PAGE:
It's Your Health
Caffeine in its natural and added forms is found in a growing list of products including coffee, tea, cola beverages, new "energy" drinks, chocolate and even some medicines. The increasing presence of caffeine in our lives raises the question of how much is too much for the average consumer.
Health Canada's recommendations on caffeine intake for women of child-bearing age and children were lowered in 2003 based on new research. For the rest of the general population of healthy adults, the long-standing advice still applies of no more than 400 mg of caffeine per day, the equivalent of about three 8-oz (237 ml) cups of brewed coffee.
Caffeine is a natural ingredient found in the leaves, seeds or fruit of a number of plants, including coffee, tea, cocoa, kola, guarana and yerba matÚ. It is also manufactured and used as a food additive in some carbonated drinks, and as an ingredient in certain drug products, such as cold and headache remedies.
Canadian adults get an estimated 60% of their caffeine from coffee and about 30% from tea. The remaining 10% comes from cola beverages, chocolate products and medicines.
For children aged one to five, about 55% comes from cola drinks, about 30% from tea, and about 14% from chocolate. The rest comes from other sources, including medicines.
It is difficult to link precise intake levels of caffeine to specific health effects because tolerance to caffeine differs widely from person to person. For healthy adults, a small amount of caffeine may have positive effects, such as increased alertness or ability to concentrate. However, some people are more sensitive to caffeine. For them, a small amount could cause insomnia, headaches, irritability and nervousness.
There have been many studies over the years dealing with caffeine and human health. These studies have looked at the potential adverse effects of caffeine in such areas as:
Health Canada scientists recently reviewed these studies and found that:
These conclusions prompted Health Canada to establish new recommendations on maximum daily caffeine intakes for the groups that may be at higher risk.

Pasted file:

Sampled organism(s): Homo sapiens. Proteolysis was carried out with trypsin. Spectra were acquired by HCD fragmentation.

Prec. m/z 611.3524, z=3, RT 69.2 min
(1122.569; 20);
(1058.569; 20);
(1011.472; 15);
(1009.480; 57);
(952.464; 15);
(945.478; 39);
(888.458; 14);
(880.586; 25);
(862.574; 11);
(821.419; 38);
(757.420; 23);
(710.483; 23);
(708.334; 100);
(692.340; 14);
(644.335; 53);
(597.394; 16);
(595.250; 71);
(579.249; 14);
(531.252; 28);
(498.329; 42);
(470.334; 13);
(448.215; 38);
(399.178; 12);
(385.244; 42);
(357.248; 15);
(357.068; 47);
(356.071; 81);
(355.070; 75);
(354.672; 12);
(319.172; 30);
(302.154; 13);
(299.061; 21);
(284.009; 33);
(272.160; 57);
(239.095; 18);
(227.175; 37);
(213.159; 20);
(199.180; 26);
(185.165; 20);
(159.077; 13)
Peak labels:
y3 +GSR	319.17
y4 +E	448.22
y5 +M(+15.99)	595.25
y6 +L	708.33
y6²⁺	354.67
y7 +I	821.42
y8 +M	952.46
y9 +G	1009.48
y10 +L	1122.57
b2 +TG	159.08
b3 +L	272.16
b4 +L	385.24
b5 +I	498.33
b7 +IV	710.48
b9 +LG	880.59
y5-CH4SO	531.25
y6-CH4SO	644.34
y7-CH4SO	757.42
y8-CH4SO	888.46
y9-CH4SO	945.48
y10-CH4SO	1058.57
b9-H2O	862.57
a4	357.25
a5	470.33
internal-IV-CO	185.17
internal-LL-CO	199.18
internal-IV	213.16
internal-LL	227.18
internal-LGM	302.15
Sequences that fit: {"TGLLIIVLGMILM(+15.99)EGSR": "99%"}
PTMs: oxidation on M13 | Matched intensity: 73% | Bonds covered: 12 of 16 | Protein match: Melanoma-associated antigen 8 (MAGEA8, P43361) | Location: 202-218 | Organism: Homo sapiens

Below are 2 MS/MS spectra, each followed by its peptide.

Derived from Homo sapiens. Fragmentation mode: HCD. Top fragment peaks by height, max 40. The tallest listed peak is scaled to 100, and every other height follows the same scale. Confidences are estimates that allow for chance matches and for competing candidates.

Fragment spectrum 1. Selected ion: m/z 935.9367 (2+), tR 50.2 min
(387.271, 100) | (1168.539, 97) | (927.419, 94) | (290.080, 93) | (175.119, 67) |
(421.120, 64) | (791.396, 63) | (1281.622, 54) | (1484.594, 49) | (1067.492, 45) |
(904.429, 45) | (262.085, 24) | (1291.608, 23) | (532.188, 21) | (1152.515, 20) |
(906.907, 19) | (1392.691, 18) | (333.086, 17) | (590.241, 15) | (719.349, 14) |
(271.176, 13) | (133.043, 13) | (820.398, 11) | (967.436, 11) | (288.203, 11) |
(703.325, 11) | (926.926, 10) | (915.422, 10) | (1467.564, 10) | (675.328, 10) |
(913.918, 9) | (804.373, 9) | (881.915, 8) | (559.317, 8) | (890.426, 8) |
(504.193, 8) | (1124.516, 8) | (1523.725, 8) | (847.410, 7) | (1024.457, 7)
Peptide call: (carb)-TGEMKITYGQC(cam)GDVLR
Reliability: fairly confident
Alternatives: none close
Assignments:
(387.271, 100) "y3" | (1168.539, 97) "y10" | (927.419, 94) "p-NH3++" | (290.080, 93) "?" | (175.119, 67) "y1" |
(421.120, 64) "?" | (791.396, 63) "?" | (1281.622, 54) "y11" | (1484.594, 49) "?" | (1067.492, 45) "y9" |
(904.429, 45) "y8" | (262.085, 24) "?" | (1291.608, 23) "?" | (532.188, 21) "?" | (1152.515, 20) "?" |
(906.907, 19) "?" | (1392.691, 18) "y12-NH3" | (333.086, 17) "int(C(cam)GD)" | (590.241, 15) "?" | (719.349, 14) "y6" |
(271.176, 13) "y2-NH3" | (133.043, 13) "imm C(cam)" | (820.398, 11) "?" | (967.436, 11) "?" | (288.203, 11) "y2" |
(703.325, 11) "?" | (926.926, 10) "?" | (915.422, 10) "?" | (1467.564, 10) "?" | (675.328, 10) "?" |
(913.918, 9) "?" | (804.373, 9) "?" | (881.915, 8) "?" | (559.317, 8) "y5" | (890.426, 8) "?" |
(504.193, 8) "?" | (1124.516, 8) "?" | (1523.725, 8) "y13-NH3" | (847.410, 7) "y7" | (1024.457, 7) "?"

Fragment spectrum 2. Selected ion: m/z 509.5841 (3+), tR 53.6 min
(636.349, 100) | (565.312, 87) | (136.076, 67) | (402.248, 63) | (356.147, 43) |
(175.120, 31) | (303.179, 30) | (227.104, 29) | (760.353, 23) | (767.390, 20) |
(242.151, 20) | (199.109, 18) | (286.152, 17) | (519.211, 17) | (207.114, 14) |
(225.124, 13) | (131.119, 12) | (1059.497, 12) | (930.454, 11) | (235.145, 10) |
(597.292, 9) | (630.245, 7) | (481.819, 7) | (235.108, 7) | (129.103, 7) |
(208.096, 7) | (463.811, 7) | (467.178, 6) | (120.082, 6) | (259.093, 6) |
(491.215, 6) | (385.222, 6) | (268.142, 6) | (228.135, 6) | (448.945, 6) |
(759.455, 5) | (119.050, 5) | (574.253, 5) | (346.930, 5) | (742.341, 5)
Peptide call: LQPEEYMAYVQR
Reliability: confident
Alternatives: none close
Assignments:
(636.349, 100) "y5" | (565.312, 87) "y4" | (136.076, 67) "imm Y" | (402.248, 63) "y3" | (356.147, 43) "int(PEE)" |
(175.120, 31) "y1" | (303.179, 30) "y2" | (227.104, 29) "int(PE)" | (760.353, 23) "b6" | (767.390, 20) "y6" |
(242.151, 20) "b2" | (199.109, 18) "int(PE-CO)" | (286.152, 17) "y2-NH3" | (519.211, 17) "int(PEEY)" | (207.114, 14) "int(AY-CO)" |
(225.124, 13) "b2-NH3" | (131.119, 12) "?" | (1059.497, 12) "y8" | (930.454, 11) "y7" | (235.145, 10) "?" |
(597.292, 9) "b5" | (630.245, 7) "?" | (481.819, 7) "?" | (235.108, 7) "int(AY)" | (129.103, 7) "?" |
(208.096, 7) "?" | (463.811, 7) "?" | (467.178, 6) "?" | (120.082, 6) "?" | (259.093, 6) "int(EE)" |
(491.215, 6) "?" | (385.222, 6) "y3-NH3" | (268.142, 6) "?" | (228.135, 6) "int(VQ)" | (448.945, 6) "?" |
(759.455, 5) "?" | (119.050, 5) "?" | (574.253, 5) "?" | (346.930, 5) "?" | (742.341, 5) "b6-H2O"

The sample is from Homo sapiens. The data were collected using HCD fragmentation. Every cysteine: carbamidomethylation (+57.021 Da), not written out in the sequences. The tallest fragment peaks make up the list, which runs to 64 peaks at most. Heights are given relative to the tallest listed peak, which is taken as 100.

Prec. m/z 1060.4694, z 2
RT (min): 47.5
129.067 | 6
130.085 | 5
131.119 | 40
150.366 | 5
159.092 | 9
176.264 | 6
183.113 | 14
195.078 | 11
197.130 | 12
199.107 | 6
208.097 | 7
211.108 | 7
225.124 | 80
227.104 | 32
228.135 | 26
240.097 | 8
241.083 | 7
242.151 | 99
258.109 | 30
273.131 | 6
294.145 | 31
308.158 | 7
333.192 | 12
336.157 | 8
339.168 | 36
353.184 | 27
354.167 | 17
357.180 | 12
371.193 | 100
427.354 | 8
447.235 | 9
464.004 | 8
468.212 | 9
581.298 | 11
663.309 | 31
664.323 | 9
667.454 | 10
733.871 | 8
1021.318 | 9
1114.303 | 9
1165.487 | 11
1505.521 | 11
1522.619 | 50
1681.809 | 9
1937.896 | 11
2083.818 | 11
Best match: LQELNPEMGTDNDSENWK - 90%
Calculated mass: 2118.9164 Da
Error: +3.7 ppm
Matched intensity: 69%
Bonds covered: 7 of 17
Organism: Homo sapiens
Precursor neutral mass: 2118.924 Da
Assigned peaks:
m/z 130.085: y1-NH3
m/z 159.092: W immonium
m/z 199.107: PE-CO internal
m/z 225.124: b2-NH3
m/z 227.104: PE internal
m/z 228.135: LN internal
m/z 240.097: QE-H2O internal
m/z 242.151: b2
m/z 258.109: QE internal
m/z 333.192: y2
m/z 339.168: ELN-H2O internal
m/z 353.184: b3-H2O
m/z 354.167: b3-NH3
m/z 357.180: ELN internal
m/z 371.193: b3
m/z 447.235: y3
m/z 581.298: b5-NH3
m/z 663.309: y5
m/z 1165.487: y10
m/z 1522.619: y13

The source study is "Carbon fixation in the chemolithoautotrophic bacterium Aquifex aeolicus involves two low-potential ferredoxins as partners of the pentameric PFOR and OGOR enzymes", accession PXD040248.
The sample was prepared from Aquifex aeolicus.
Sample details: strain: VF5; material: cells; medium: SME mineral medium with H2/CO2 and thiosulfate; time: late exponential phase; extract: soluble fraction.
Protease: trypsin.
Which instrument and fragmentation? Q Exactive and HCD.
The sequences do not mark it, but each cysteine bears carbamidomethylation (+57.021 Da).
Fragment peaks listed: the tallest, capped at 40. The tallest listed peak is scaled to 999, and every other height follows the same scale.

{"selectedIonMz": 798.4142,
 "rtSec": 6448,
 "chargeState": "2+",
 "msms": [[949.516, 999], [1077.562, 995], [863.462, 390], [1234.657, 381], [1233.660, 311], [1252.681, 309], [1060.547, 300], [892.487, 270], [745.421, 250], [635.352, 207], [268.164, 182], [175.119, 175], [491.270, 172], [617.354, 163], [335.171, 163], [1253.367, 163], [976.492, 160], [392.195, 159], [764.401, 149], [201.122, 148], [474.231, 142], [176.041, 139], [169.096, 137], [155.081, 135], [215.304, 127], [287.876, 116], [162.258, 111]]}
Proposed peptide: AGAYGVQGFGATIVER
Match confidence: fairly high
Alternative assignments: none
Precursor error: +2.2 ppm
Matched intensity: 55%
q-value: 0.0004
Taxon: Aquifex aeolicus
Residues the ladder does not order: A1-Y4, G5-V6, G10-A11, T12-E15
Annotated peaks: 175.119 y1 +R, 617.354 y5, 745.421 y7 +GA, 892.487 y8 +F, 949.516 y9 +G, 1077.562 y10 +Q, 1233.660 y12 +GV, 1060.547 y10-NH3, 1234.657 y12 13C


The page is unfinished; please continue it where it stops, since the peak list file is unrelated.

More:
For children age 12 and under, Health Canada recommends a maximum daily caffeine intake of no more than 2.5 milligrams per kilogram of body weight. Based on average body weights of children, this means a daily caffeine intake of no more than:
Those recommended maximums are equivalent to about one to two 12-oz (355 ml) cans of cola a day.
Health Canada has not developed definitive advice for adolescents 13 and older because of insufficient data. Nonetheless, Health Canada suggests that daily caffeine intake for this age group be no more than 2.5 mg/kg body weight. This is because the maximum adult caffeine dose may not be appropriate for light weight adolescents or for younger adolescents who are still growing. The daily dose of 2.5 mg/kg body weight would not cause adverse health effects in the majority of adolescent caffeine consumers. This is a conservative suggestion since older and heavier weight adolescents may be able to consume adult doses of caffeine without suffering adverse effects.
For women of childbearing age, the recommendation is a maximum daily caffeine intake of no more than 300 mg, or a little over two 8-oz (237 ml) cups of coffee.
For the rest of the general population of healthy adults, Health Canada advises a daily intake of no more than 400 mg.